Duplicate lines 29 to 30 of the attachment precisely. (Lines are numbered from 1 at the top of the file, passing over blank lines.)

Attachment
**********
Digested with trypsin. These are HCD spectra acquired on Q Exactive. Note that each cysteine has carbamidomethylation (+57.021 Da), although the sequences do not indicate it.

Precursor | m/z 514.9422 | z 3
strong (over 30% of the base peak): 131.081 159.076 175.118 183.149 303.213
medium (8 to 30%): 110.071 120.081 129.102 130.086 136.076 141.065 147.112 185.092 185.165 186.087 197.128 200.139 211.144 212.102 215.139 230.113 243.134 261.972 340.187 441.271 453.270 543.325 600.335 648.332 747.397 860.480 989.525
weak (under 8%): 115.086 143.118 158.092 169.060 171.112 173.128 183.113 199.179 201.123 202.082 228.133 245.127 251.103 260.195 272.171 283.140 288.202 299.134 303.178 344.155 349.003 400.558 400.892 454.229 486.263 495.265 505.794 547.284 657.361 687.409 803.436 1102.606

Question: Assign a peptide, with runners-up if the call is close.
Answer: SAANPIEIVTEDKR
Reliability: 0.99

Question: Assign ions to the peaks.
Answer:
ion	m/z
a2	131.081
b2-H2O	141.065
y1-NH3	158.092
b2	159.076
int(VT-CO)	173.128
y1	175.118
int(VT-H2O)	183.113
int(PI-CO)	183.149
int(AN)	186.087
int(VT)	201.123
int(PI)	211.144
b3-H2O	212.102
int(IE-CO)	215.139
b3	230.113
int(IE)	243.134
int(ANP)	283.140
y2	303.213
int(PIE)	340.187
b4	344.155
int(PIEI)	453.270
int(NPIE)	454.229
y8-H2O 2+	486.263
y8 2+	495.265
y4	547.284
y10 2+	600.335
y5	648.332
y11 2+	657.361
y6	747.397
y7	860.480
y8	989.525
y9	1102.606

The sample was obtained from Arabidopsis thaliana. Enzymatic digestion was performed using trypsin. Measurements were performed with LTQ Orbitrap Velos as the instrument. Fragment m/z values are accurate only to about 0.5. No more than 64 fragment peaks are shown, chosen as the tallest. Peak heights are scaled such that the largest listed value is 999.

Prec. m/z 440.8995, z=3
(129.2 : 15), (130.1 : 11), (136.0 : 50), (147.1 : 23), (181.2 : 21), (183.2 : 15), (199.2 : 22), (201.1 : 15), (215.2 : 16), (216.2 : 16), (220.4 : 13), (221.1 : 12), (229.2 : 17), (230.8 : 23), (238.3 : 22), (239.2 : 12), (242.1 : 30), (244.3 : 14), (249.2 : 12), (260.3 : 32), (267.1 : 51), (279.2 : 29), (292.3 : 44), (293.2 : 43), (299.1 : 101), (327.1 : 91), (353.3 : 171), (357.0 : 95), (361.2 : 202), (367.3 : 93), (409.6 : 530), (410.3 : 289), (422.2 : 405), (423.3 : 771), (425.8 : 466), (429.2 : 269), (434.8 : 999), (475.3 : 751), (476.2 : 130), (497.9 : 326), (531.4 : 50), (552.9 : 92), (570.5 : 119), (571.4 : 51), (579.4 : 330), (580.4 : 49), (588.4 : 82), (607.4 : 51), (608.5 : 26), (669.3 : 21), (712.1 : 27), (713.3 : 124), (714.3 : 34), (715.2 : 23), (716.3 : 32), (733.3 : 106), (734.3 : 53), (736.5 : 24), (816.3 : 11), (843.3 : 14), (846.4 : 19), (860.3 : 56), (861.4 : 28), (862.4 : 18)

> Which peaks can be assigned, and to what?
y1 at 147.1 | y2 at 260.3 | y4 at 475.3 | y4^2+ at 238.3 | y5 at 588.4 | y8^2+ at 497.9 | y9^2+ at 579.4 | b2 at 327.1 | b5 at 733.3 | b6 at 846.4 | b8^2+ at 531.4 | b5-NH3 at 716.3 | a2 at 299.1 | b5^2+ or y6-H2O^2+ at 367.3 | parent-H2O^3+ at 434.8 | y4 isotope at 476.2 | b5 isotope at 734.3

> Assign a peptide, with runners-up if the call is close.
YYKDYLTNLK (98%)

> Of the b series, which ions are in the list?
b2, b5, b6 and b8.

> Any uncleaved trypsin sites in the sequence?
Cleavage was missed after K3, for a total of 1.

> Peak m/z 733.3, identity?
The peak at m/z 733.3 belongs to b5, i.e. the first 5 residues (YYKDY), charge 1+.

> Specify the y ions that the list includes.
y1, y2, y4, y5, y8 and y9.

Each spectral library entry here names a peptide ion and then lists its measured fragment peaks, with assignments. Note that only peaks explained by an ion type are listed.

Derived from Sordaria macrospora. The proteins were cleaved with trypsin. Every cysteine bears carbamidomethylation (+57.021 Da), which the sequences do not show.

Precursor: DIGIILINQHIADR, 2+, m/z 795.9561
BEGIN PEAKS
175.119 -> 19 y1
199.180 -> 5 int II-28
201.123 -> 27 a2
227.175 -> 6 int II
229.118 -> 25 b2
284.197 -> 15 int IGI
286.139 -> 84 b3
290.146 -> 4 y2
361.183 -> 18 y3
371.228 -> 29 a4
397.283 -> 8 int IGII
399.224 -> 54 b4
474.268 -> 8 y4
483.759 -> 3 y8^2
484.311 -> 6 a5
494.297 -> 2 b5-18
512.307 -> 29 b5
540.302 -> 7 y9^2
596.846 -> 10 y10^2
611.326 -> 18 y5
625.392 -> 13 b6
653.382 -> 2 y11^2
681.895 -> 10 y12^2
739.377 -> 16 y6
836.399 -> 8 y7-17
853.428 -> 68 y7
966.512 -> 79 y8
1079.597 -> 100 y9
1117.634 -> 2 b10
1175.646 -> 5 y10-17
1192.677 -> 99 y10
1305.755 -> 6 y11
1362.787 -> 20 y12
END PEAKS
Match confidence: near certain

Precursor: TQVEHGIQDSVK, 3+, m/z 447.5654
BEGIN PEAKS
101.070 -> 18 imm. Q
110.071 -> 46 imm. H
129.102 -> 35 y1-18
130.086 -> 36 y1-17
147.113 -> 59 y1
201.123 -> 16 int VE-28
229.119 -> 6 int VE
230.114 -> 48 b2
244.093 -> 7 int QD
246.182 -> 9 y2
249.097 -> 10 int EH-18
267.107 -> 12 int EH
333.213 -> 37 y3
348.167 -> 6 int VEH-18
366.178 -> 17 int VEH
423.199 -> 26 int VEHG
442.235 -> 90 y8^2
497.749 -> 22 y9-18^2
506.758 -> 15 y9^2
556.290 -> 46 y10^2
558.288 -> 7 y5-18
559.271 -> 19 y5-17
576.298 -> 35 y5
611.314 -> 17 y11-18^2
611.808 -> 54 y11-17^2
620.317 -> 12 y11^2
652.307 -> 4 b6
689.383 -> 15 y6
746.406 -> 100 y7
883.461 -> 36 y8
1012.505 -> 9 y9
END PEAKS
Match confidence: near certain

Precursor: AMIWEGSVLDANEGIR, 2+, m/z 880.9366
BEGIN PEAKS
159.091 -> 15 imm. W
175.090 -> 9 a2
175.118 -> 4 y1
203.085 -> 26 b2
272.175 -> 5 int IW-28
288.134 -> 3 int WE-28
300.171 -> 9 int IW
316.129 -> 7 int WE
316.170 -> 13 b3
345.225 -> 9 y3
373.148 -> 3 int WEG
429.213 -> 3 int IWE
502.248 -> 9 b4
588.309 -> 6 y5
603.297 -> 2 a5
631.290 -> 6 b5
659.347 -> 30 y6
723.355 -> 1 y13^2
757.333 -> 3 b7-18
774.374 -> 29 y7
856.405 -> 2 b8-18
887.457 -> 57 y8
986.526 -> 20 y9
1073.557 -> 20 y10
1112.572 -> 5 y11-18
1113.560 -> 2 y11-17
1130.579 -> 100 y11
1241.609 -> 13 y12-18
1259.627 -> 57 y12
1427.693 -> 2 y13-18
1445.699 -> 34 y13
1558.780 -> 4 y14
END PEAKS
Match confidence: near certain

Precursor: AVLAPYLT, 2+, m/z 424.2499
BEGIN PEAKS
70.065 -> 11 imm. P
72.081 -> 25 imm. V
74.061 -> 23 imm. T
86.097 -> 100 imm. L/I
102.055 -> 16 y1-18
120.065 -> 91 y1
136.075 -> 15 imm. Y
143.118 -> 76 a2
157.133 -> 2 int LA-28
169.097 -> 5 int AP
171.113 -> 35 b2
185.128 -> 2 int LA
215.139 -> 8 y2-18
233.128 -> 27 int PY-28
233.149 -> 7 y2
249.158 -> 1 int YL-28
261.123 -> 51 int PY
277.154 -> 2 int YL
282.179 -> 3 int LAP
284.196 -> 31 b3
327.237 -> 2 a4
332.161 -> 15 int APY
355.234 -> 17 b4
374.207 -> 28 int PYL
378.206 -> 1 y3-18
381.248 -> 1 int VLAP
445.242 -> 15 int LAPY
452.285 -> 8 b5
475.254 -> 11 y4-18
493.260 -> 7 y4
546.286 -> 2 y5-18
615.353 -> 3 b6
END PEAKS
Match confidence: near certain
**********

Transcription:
int(PIE)	340.187
b4	344.155